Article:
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Arrows vs armour

Aldarion

Inkling
I wasn't picturing magic instead of armor; rather of how magic would be used to reinforce armor. Rather than just a spell cast over the whole thing, I was envisioning having to do as much work in the spellcraft as in the metalcraft.

You mean embedding magic into armour during the forging process? Then you would still have just the usual pieces of armour, just reinforced.

Tolkien did something similar to that with Daggers of Westernesse, which was then copied by George Martin for his Valyrian Steel.
 
So many variables, and I never trust tests against mail. I remember some idiots testing “double mail” that was butted... what a waste of time. One of the big problems is that textile armors didn’t survive, so it’s difficult to know exactly what people were wearing beneath. Linothrax recreation has been able to stop arrows with impressive effectiveness from point blank. I hada conversation with a guy years back who spoke of doing tests on leather armor at a museum in Britain, and it was way better than anyone expected. Wish I still had contact with this guy, but alas... A mail/gambeson combo would be formidable as heck. Take the high end double mail and... it’d be hell getting through that stuff.

Old time breastplates could stop the old time bullets, but the cost was prohibitive. Double mail against an old bullet, with a good gambeson, would be very interesting due to the energy absorption/distribution properties which are similar to some modern body armors.
 

Aldarion

Inkling
So many variables, and I never trust tests against mail. I remember some idiots testing “double mail” that was butted... what a waste of time. One of the big problems is that textile armors didn’t survive, so it’s difficult to know exactly what people were wearing beneath. Linothrax recreation has been able to stop arrows with impressive effectiveness from point blank. I hada conversation with a guy years back who spoke of doing tests on leather armor at a museum in Britain, and it was way better than anyone expected. Wish I still had contact with this guy, but alas... A mail/gambeson combo would be formidable as heck. Take the high end double mail and... it’d be hell getting through that stuff.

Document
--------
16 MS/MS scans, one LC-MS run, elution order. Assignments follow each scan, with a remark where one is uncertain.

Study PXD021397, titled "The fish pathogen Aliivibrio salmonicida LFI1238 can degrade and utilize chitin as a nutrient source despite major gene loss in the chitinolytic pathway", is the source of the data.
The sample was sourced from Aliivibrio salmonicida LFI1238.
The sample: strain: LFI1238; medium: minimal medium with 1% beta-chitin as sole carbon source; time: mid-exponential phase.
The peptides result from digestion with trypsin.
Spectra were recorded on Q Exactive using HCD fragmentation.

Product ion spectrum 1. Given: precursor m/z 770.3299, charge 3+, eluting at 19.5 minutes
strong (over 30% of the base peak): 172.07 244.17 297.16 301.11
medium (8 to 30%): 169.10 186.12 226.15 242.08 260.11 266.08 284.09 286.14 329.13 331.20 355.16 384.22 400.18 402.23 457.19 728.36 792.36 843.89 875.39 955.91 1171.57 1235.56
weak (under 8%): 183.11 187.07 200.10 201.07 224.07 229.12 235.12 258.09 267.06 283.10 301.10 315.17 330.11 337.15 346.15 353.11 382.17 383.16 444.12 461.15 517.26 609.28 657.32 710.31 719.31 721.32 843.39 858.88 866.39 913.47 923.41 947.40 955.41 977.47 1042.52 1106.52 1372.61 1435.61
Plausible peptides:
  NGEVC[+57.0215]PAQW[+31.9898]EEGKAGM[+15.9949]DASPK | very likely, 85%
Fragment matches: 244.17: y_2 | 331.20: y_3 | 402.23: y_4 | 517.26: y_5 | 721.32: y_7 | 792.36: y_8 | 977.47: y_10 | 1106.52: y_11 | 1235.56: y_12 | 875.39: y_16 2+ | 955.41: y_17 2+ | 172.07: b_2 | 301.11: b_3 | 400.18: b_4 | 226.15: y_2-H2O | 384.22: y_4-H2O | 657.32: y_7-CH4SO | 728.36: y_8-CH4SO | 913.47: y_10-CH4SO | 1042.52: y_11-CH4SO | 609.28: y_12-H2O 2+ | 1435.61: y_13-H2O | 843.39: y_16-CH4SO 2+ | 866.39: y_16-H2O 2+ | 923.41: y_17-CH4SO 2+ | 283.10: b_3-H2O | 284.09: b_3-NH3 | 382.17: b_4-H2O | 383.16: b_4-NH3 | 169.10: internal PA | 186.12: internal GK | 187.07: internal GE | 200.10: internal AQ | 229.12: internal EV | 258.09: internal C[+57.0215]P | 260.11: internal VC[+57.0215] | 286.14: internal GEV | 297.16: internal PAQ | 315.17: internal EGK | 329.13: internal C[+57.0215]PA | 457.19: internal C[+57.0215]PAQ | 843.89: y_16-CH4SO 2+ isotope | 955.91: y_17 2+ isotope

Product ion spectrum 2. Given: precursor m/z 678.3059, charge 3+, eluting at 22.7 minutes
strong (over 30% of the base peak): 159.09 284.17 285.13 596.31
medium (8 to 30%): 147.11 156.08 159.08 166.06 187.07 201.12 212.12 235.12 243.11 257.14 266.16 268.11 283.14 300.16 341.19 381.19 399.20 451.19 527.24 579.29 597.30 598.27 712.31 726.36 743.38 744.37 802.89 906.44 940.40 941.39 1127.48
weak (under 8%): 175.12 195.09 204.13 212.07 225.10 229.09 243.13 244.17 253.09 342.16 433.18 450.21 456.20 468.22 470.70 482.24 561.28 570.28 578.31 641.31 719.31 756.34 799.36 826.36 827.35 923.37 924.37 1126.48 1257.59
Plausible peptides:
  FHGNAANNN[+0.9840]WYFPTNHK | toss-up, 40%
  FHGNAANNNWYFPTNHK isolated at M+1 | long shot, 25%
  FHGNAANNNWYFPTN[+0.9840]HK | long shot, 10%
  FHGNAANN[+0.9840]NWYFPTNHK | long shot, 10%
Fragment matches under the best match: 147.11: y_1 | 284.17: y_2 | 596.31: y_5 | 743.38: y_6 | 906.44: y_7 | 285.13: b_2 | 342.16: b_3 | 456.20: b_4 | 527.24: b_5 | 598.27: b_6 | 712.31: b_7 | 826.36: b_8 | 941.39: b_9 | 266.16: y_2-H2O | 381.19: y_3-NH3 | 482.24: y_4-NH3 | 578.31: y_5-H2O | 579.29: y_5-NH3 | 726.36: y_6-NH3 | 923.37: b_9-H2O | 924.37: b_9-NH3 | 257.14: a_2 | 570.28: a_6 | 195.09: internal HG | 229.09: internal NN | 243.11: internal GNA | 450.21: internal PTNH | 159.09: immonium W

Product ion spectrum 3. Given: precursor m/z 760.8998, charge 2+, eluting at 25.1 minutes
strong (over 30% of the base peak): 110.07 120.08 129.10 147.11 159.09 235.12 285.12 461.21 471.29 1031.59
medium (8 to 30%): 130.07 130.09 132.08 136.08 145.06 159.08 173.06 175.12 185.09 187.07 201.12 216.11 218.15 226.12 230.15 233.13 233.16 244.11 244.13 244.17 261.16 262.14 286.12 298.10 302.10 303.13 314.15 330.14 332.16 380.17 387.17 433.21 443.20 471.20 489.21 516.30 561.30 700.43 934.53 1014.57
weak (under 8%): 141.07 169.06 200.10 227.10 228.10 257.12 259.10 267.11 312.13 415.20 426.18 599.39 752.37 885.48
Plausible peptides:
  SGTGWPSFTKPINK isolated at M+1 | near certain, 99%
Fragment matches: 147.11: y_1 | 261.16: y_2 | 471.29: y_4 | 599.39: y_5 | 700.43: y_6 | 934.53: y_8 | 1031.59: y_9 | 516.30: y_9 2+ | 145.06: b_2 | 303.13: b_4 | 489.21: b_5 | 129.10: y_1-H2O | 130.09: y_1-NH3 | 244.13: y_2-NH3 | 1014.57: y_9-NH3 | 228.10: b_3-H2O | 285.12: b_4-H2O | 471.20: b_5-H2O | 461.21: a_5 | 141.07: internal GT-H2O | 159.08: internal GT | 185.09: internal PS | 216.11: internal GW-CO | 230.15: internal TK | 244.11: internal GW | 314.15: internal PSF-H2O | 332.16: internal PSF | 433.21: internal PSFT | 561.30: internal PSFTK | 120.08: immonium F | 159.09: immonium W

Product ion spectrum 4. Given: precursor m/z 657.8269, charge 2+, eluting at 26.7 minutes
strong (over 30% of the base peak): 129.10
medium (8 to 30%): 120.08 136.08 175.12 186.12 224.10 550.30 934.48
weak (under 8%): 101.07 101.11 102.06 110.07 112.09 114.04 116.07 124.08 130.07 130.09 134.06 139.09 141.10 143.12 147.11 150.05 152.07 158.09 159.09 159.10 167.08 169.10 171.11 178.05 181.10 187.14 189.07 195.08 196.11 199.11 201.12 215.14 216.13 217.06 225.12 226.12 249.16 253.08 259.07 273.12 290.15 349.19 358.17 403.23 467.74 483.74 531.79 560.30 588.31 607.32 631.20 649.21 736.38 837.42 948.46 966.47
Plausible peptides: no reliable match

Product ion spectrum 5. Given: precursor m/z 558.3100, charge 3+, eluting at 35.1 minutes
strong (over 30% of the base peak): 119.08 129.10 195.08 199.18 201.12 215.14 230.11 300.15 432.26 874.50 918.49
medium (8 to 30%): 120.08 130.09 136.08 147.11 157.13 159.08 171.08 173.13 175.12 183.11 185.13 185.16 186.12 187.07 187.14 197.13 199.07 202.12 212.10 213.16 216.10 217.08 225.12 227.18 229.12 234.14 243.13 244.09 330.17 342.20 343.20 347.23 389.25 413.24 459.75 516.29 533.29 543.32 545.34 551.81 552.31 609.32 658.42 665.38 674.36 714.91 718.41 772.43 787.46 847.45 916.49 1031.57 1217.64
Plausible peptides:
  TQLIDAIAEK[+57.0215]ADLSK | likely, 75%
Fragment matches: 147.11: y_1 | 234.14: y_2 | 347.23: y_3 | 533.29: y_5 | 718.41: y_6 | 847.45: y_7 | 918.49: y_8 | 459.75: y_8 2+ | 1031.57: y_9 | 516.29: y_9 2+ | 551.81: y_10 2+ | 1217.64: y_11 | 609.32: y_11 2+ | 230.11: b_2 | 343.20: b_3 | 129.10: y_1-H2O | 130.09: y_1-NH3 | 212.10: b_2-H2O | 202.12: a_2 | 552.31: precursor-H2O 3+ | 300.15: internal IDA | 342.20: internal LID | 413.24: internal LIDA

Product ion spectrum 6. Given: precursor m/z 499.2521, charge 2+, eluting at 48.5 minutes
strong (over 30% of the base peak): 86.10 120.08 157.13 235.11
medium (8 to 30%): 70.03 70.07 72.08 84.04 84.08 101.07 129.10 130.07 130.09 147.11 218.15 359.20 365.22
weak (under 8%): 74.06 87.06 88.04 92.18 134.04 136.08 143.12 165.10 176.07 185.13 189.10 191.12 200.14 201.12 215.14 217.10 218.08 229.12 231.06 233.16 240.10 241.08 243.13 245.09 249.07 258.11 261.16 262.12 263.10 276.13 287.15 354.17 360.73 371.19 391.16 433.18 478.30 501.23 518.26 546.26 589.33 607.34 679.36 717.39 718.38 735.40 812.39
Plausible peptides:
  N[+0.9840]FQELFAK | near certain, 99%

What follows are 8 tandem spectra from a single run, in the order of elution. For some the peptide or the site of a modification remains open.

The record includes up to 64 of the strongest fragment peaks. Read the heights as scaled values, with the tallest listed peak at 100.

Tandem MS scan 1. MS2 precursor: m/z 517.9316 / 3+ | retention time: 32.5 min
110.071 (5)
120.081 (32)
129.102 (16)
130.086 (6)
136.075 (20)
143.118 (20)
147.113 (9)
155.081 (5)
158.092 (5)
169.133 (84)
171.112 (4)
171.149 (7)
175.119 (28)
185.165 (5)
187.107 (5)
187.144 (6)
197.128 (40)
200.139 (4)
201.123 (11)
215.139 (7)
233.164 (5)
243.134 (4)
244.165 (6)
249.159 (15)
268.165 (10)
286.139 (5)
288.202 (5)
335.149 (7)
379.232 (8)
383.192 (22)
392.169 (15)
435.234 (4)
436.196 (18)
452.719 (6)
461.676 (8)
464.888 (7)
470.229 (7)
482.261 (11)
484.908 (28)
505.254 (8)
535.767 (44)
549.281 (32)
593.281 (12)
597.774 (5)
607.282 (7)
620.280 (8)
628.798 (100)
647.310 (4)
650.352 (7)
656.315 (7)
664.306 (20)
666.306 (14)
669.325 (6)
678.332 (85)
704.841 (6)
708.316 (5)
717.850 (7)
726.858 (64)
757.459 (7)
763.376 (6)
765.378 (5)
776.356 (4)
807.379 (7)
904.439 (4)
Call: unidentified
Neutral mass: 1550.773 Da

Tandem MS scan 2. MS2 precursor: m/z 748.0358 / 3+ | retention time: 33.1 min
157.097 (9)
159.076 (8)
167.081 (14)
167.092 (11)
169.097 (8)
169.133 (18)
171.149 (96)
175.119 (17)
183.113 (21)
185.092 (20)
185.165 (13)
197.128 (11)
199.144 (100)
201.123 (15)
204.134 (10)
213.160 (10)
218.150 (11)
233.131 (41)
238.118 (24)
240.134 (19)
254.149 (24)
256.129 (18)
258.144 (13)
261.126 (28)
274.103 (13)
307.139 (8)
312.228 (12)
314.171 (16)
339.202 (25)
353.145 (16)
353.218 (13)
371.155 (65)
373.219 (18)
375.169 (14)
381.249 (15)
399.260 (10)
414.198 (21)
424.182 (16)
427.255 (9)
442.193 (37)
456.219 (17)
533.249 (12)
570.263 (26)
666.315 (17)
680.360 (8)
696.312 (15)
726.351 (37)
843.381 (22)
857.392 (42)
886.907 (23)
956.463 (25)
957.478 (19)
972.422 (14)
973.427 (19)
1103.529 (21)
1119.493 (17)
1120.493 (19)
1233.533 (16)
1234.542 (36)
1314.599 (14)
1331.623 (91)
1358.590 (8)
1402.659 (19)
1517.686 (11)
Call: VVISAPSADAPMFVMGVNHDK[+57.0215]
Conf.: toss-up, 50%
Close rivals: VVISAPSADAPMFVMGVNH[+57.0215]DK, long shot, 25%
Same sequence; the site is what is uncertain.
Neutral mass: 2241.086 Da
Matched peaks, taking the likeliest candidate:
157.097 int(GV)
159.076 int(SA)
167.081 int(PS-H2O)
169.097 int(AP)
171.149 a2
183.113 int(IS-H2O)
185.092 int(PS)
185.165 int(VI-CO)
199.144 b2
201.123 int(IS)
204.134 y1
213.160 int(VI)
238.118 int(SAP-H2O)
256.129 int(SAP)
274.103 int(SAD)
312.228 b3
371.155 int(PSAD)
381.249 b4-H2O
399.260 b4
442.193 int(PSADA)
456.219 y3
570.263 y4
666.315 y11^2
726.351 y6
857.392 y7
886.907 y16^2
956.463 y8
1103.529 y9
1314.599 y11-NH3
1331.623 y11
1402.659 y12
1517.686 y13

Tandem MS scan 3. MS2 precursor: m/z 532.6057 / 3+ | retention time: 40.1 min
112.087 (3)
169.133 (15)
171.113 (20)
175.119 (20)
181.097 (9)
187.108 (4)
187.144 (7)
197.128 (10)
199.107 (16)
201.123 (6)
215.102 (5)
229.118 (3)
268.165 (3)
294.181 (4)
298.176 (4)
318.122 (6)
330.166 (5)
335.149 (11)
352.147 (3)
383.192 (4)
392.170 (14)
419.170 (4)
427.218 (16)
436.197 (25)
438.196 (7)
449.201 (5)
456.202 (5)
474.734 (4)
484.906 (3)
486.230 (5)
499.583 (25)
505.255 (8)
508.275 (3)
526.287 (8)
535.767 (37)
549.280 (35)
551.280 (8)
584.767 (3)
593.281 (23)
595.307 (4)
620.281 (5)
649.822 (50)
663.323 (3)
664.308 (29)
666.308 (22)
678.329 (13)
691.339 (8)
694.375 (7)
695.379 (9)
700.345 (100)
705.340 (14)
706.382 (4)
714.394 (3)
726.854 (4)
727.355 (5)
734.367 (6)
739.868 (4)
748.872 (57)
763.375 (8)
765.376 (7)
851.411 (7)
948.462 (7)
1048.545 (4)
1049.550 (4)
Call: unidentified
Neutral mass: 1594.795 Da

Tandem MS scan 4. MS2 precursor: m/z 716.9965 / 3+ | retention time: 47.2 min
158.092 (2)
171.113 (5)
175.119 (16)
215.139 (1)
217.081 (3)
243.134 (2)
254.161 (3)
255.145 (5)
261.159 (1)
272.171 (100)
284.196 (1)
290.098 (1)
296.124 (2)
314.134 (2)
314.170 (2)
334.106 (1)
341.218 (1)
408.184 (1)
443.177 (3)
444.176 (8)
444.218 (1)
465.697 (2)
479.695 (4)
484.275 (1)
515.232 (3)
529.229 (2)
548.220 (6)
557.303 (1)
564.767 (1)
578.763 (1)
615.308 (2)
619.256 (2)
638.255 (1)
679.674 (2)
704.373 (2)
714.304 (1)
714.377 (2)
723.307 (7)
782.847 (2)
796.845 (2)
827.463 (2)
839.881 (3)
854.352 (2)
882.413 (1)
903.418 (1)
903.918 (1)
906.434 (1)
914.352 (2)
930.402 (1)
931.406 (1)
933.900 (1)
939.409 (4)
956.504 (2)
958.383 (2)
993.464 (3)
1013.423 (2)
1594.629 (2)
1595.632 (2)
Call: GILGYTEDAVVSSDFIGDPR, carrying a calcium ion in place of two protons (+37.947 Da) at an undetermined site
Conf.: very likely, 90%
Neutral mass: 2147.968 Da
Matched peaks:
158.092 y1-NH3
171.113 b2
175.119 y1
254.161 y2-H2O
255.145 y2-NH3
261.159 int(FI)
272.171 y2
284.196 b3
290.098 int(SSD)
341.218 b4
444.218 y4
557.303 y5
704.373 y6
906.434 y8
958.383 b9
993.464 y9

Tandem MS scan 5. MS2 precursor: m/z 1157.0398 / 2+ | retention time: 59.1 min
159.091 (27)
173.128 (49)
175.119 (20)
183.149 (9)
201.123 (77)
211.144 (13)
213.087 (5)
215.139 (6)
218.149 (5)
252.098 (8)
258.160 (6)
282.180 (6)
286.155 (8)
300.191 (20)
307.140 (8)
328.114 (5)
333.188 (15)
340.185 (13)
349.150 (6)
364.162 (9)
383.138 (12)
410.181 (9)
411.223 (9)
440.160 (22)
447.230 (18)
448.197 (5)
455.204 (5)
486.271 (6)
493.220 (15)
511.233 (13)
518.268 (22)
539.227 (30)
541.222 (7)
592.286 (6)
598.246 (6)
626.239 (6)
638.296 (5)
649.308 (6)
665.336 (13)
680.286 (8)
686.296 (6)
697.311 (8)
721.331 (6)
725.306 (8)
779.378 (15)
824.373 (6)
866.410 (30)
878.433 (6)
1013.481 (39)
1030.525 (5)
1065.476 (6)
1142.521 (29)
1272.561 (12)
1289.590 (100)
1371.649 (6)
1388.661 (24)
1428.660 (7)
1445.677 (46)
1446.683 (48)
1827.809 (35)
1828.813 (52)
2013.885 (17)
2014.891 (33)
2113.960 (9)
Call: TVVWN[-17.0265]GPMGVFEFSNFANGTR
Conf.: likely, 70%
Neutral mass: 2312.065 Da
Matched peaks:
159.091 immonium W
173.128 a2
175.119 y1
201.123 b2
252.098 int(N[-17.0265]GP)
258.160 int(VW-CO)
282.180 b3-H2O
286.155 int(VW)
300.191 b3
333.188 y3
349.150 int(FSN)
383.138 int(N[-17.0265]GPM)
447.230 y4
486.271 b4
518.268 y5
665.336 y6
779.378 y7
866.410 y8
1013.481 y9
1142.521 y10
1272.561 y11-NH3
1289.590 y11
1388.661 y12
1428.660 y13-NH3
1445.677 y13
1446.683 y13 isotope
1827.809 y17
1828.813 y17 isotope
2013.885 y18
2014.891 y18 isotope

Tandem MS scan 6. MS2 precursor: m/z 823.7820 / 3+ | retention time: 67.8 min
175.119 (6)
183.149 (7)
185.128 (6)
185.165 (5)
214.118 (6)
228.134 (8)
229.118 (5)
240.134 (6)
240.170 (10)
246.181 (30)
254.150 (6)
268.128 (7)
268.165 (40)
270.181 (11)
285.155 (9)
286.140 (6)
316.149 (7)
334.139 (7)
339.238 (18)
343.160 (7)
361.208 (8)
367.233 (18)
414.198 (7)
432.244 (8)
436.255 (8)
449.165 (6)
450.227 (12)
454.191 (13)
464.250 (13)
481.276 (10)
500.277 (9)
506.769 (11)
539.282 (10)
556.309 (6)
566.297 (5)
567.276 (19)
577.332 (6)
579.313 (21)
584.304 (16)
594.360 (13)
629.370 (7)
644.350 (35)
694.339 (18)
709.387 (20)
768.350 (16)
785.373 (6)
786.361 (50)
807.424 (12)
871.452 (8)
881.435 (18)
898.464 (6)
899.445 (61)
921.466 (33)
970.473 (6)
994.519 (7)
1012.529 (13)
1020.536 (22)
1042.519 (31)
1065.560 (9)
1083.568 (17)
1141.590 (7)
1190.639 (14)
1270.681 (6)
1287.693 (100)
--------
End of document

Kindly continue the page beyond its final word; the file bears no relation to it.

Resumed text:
Old time breastplates could stop the old time bullets, but the cost was prohibitive. Double mail against an old bullet, with a good gambeson, would be very interesting due to the energy absorption/distribution properties which are similar to some modern body armors.

True; although that depends on who is doing the tests and how. Problem is, to my knowledge, even historical sources are kinda inconsistent. Going off the top of my head, Muslim sources state how Crusaders (during Third Crusade IIRC) walked around looking like pincushions with all arrows sticking out of them. On another occasion, a king (English?) had to be put into jousting mail, as battle armour was not sufficient protection from infantry warbows. I interpret that with first example being one of cavalry bows, which tend to be weaker than infantry counterparts: missile cavalry is uniquely suited for such harrassment tactics, whereas the second occasion - taking place aboard a ship - is indication of power of infantry bows.

However, fact that mail armour was supplemented by shields - first very large shields, which then got progressively smaller - may indicate that early mail at least was not effective against arrows, but that latter riveted mail combined with gambeson may have been "good enough" protection, if inferior to full plate.

Also, I am not sure mail-gambeson combo was worn often, if at all. Aketon and under-armour padding would naturally be thinner than gambeson which was intended to serve as armour on its own.

EDIT: Linothorax and leather armour were actually quite good against arrows, problem is that under battlefield conditions they literally fell apart in fairly short order.
 

Yora

Maester
During the crusades we would be dealing mostly with mail over gambesons. An arrow piercing mail would lose a lot of energy, and a gambeson is really effective at stopping stabs. Arrows could easily get stuck in the mail without having fully penetrated the gambeson, or only causing minor nicks to the skin.

Some centuries later we have full plate armor, were such a thing would be a lot less likely to happen.
 

Gray-Hand

Minstrel
Figuring this stuff out with any accuracy is difficult, so I appreciate the videos you've uncovered.

If the materials are hard to replicate, battle conditions are even more difficult. Most of the time you fire an arrow up into the air to hit a random target from a mass of infantry a hundred feet away. Most of the time those infantrymen are in old, cheaper versions of armor. The arrows come unpredictably from above, not straight on into the chest where your armor is strongest, nor with precision aim into the eyes of your visor. Can you dodge an arrow falling from above? But what if there's soldiers standing all around you panicking about the arrows coming at them? And does an archer fire at full draw on the twelfth shot after a half day of marching on meager rations?